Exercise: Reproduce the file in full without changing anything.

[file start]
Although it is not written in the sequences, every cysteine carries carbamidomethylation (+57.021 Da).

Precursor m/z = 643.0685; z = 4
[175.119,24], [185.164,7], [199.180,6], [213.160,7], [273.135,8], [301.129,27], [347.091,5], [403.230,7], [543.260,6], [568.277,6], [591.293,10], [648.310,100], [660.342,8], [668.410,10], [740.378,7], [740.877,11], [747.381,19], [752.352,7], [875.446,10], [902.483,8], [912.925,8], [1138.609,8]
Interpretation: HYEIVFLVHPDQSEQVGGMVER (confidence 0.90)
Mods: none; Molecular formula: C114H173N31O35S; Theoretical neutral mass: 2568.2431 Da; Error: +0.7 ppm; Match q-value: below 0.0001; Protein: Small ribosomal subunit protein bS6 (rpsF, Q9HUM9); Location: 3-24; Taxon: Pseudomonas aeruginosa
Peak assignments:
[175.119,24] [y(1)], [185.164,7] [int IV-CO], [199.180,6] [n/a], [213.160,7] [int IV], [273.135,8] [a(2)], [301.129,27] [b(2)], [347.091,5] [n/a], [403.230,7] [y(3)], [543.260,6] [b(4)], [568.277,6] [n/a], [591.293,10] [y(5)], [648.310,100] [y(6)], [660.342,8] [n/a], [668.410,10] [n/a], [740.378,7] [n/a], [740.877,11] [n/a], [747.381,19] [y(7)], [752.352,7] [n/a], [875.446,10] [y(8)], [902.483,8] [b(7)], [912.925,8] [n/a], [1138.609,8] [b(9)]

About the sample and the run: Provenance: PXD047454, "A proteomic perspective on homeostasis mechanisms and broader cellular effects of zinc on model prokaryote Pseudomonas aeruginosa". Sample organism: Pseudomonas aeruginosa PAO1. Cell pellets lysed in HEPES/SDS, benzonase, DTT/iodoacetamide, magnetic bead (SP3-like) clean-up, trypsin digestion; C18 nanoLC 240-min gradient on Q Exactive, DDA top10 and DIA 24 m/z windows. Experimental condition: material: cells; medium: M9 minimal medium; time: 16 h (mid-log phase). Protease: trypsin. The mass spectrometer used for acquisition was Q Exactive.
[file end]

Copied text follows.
Although it is not written in the sequences, every cysteine carries carbamidomethylation (+57.021 Da).

Precursor m/z = 643.0685; z = 4
[175.119,24], [185.164,7], [199.180,6], [213.160,7], [273.135,8], [301.129,27], [347.091,5], [403.230,7], [543.260,6], [568.277,6], [591.293,10], [648.310,100], [660.342,8], [668.410,10], [740.378,7], [740.877,11], [747.381,19], [752.352,7], [875.446,10], [902.483,8], [912.925,8], [1138.609,8]
Interpretation: HYEIVFLVHPDQSEQVGGMVER (confidence 0.90)
Mods: none; Molecular formula: C114H173N31O35S; Theoretical neutral mass: 2568.2431 Da; Error: +0.7 ppm; Match q-value: below 0.0001; Protein: Small ribosomal subunit protein bS6 (rpsF, Q9HUM9); Location: 3-24; Taxon: Pseudomonas aeruginosa
Peak assignments:
[175.119,24] [y(1)], [185.164,7] [int IV-CO], [199.180,6] [n/a], [213.160,7] [int IV], [273.135,8] [a(2)], [301.129,27] [b(2)], [347.091,5] [n/a], [403.230,7] [y(3)], [543.260,6] [b(4)], [568.277,6] [n/a], [591.293,10] [y(5)], [648.310,100] [y(6)], [660.342,8] [n/a], [668.410,10] [n/a], [740.378,7] [n/a], [740.877,11] [n/a], [747.381,19] [y(7)], [752.352,7] [n/a], [875.446,10] [y(8)], [902.483,8] [b(7)], [912.925,8] [n/a], [1138.609,8] [b(9)]

About the sample and the run: Provenance: PXD047454, "A proteomic perspective on homeostasis mechanisms and broader cellular effects of zinc on model prokaryote Pseudomonas aeruginosa". Sample organism: Pseudomonas aeruginosa PAO1. Cell pellets lysed in HEPES/SDS, benzonase, DTT/iodoacetamide, magnetic bead (SP3-like) clean-up, trypsin digestion; C18 nanoLC 240-min gradient on Q Exactive, DDA top10 and DIA 24 m/z windows. Experimental condition: material: cells; medium: M9 minimal medium; time: 16 h (mid-log phase). Protease: trypsin. The mass spectrometer used for acquisition was Q Exactive.